Ever since Singapore rose to the highest position of 135th in 2012, it is the fourth consecutive year the republic has fallen in the rankings.
The overall report agonised about the “deep and disturbing” decline in media freedom globally and in specific regions over the past year.
The 2016 World Press Freedom Index, as usual, said the state of affairs is not pretty for journalism and reflects "the intensity of the attacks on journalistic freedom and independence by governments, ideologies and private-sector interests during the past year".
A total of 180 countries were ranked according to the freedom allowed for journalists to function, using what Reporters Without Borders claims is their sophisticated methodology for ranking and analysis, and highly influential annual reporting.
Singapore, having fallen by one place, was said to have suffered the second biggest decline in this region:
Singapore (154th) suffered the region’s second biggest decline, after the Sultanate of Brunei (155th, down 34), where the gradual introduction of the Sharia and threats of blasphemy charges fuelled self-censorship.
Reporters Without Borders assumptions
There are a few basic assumptions Reporters Without Borders makes about journalism in general, but do not state so explicitly:
1. Society owes journalism a living;
2. Journalists must carry out their duties without fear or favour, never mind that journalism is a job and a means to an end like any other;
3. Journalism can be done well, extensively and comprehensively in unfavourable conditions as long as journalists have the heart, never mind their stomachs might be empty and other aspects of their lives are in complete disarray;
4. Journalism must be independent of private-sector interests and government control, which means journalists do not need to be paid well (or paid) as long as they don't starve to death and do not deserve to be abused because virtue is its own reward.
But if you need a more accurate self-description, as per Reporters Without Borders:
Published annually by RSF since 2002, the World Press Freedom Index is an important advocacy tool based on the principle of emulation between states. Because it is now so well known, its influence over the media, governments and international organizations is growing.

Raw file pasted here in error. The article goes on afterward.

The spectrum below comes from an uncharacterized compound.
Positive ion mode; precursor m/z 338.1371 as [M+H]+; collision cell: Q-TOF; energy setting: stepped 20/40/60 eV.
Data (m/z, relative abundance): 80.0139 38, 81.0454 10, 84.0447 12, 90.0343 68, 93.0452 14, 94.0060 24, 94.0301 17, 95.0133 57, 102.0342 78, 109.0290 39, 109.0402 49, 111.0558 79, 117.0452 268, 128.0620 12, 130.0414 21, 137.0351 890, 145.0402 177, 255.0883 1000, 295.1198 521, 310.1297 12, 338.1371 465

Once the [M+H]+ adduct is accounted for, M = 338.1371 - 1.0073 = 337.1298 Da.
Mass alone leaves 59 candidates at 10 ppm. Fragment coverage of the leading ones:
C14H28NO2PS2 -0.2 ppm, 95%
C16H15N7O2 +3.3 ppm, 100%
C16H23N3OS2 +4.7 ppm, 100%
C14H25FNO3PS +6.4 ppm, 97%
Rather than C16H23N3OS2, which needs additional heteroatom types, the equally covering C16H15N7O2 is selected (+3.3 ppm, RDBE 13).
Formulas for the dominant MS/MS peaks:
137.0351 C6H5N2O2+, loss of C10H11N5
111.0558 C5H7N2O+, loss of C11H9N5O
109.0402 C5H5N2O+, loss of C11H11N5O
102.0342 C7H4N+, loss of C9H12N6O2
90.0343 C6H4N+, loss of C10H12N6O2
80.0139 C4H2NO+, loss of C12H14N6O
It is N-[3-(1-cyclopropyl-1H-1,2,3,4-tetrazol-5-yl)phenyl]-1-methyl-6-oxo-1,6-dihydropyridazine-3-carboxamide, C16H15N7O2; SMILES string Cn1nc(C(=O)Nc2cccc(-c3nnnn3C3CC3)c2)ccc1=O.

The Index is based on an evaluation of media freedom that measures pluralism, media independence, the quality of the legal framework and the safety of journalists in 180 countries. It is compiled by means of a questionnaire in 20 languages that is completed by experts all over the world. This qualitative analysis is combined with quantitative data on abuses and acts of violence against journalists during the period evaluated.
The Index is not an indicator of the quality of the journalism in each country, nor does it rank public policies even if governments obviously have a major impact on their country’s ranking.
Having this backgrounder in mind, it is time to read Singapore's report.
As reported in the 2016 report on specific countries, no real journalists were killed in Singapore, mainly because there are only some very limited real journalists here to begin with and also because the people at the receiving end of oppression are bloggers:
The Media Development Authority Act, the Films Act and the Broadcasting Act empower the Media Development Authority (MDA) to censor journalistic content, including online content. In April 2015, this government agency ordered the closure of The Real Singapore (TRS) news website because of content regarded as overly critical. Two of its alleged contributors were accused of “sedition,” which is punishable by 21 years in prison. Defamation suits are common in the city-state and Prime Minister Lee Hsien Loong has personally brought prosecutions against bloggers.
The top three countries are Finland (1), Netherlands (2) and Norway (3).
And the bottom three are Turkmenistan (178), North Korea (179) and Eritrea (180).